Running is a stellar way to achieve top cardiovascular fitness, improve muscle tone and definition, lose weight and bolster your self-esteem. If you run on a treadmill, what you lose in variety you gain in being protected from the elements regardless of the weather, not having to endure the pounding of asphalt and concrete surfaces, and being able to set your speed with precision. Nevertheless, this doesn't make you immune to injuries, including those of the upper outer thigh.
Iliotibial Band Syndrome
The iliotibial band runs the top of your hip bone to the outside of your knee joint. The ITB, as it is more often called, is an extremely common source of pain among runners, both in the knee and in the upper thigh. Pain from a troubled ITB may shoot down the outside of your thigh, but it is usually localized closer to your hip.
If you frequently incline the treadmill belt to get in a "hill" workout, you are more susceptible to ITB pain. Sudden increases in training mileage are another common culprit. Treating ITB pain involves rest, icing, stretching and massaging the area that is most painful.
Any pain you feel in your outer upper thigh may be a consequence of an inflamed tendon. A large number of muscles attach to the pelvis, including the hip flexors, abdominals, the tensor fascia lata, and various muscles of the back and trunk.
The usual cause of this sort of tendinitis is weakness in one or more of these muscles, as this predisposes the tendons to inflammation, especially when a strength imbalance is present, i.e., when the muscle or muscles on one side are weaker than the corresponding muscles on the other. Strengthening your core muscles is likely to lead to recovery, and will make you a stronger athlete overall.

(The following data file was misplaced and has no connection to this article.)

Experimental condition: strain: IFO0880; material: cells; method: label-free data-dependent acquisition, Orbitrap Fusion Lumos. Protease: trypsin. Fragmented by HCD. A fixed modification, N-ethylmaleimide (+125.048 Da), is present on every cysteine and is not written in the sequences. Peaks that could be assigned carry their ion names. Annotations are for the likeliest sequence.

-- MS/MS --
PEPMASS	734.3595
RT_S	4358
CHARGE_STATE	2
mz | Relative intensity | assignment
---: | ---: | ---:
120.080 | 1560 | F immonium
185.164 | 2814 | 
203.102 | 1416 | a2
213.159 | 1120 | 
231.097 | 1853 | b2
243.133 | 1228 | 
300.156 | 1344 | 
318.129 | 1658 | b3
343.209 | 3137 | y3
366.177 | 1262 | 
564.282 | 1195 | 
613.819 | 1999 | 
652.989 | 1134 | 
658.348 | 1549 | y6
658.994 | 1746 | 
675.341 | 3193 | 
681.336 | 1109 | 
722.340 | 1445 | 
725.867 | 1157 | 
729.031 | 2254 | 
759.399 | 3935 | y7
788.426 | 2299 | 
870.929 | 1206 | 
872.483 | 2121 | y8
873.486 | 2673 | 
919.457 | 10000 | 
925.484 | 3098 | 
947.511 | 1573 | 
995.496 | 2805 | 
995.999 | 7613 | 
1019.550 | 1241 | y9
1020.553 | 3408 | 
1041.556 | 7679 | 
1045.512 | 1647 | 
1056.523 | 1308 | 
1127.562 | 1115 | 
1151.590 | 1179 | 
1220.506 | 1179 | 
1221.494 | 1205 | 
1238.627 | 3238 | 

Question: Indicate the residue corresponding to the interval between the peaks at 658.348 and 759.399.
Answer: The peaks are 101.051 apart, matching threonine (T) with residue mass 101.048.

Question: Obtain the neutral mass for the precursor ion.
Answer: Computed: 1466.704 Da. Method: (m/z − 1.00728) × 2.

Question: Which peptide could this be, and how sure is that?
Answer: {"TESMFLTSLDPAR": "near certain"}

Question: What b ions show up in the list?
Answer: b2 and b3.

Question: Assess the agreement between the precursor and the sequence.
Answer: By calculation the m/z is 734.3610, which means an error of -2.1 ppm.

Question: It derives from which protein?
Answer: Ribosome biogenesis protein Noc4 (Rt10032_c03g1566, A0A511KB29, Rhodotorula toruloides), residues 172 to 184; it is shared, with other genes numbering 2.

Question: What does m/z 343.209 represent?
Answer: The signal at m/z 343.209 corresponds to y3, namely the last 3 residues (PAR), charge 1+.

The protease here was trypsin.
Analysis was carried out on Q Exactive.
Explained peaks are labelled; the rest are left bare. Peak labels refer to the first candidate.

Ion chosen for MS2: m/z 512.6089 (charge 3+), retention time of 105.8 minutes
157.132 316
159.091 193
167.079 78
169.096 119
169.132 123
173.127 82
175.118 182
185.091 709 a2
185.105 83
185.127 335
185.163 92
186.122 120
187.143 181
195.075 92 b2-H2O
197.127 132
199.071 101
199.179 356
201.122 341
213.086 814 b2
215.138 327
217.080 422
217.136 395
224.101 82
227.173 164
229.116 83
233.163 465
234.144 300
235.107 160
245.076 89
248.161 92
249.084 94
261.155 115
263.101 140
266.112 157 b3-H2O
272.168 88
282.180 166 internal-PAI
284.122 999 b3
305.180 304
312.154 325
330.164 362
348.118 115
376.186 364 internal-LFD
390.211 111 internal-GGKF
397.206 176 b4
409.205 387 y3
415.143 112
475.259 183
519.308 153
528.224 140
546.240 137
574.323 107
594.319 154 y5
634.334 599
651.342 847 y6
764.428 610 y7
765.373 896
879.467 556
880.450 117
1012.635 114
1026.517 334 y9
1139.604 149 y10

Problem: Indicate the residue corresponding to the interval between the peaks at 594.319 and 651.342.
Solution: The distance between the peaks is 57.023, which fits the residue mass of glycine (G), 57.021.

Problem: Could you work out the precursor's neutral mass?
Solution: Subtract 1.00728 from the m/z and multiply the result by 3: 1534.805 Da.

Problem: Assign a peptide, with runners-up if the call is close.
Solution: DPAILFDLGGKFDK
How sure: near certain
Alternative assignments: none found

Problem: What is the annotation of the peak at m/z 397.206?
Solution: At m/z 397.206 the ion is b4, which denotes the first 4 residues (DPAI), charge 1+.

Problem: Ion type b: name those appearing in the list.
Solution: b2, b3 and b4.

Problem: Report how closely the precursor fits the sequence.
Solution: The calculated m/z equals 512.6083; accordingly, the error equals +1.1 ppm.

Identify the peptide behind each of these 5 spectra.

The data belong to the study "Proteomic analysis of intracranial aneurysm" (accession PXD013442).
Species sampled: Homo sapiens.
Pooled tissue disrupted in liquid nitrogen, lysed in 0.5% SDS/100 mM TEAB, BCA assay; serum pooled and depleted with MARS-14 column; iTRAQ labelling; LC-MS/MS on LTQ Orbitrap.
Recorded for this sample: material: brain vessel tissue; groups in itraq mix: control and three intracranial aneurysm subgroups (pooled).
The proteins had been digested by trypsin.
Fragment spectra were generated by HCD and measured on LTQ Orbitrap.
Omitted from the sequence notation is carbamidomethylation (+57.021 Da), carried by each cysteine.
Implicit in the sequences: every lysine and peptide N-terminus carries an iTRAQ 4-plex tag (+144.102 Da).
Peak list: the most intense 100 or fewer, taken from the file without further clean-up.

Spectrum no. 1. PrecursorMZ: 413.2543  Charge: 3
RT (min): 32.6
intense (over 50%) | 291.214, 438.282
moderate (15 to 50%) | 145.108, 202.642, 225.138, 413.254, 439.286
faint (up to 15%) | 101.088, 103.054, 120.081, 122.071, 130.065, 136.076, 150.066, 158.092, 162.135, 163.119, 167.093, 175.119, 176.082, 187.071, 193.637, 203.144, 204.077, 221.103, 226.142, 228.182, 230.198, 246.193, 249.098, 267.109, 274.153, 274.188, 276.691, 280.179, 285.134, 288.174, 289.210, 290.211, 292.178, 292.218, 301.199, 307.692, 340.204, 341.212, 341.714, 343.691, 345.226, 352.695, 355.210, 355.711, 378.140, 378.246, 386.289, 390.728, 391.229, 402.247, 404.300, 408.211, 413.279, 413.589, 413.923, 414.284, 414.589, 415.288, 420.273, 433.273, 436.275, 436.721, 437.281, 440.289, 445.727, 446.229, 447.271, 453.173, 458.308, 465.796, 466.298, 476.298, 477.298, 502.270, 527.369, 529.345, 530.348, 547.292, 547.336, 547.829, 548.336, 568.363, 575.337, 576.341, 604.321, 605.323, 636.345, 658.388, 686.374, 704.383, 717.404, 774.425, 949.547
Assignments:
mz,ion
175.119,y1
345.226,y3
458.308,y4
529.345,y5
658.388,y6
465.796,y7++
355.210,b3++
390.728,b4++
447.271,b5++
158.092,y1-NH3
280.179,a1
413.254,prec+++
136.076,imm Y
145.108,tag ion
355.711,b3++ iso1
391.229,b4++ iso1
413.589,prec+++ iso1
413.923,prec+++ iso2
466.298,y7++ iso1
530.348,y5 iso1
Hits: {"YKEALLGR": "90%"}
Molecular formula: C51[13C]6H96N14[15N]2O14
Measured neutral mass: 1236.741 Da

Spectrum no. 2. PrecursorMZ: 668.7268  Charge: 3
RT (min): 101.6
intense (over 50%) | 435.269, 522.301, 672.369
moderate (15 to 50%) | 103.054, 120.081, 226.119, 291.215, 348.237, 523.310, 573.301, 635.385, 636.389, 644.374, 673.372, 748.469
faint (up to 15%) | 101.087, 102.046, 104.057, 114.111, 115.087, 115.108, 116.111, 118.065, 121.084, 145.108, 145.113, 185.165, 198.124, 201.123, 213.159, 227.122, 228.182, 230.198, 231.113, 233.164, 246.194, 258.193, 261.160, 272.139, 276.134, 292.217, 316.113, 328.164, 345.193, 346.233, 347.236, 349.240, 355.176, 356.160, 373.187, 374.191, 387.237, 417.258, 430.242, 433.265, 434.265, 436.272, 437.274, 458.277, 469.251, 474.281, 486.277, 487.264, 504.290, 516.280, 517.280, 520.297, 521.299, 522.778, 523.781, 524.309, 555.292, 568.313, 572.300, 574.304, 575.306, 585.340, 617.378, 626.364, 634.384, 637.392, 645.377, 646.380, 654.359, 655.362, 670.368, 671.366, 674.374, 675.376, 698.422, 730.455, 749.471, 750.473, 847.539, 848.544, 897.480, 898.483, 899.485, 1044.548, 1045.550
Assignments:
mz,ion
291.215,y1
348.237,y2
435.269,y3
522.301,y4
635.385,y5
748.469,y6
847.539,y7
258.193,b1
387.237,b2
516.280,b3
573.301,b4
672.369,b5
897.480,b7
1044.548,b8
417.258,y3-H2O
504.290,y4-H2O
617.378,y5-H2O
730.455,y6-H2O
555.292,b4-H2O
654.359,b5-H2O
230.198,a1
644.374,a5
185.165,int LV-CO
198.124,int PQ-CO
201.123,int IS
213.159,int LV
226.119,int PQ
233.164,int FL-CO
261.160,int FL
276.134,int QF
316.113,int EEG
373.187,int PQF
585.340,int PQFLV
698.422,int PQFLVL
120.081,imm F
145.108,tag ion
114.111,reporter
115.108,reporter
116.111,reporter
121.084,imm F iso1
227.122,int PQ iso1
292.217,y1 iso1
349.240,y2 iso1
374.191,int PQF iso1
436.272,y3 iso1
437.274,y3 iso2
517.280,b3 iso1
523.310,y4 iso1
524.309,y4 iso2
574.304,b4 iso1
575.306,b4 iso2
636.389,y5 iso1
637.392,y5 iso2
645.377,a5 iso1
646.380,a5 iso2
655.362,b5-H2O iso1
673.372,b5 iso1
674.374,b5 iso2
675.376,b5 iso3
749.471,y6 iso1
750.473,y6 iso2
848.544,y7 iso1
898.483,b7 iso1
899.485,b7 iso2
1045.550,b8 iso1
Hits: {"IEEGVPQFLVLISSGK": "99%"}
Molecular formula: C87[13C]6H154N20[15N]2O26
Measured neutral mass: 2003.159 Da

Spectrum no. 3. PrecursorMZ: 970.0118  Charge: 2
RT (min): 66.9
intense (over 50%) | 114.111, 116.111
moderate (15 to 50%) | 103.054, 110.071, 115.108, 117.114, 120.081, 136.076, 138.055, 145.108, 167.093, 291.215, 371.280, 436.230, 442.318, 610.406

Also called athletic pubalgia or Gilmore's groin, a sports hernia occurs as a result of muscle weakness. It can cause pain on one or both sides; the discomfort usually most pronounced in the groin, but frequently radiates outward to the thigh. It is not a true hernia, which involves part of the lower intestine protruding through the abdominal wall. Instead, the pain results from inflammation of the adductor-muscle tendons that connect to the hips.
You are more likely to experience this problem when you accelerate rapidly -- not the usual situation on a treadmill -- or are simply doing more than your body is presently equipped to handle. Rest and physical therapy often help, but persistent sports hernias usually require surgical repair.
Inflammation of the pubic symphysis, a cartilagenous structure in the midline where your two pubic bones meet along your waist, is called osteitis pubis. This kind of pain is sharp, and can spread from its point of origin to your lower abdomen, down toward your groin, and outward toward either outer upper thigh.
Overtraining, a biomechanical imbalance such as a leg-length discrepancy, or both can bring on this issue. Resting, icing the area, and strengthening and stretching exercises can relieve the symptoms and, once the inflammation is resolved, help prevent it from happening in the future.
L.T. Davidson has been a professional writer and editor since 1994. He has been published in "Triathlete," "Men's Fitness" and "Competitor." A former elite cyclist with a Master of Science in exercise physiology from the University of Miami, Davidson is now in the broadcast news business.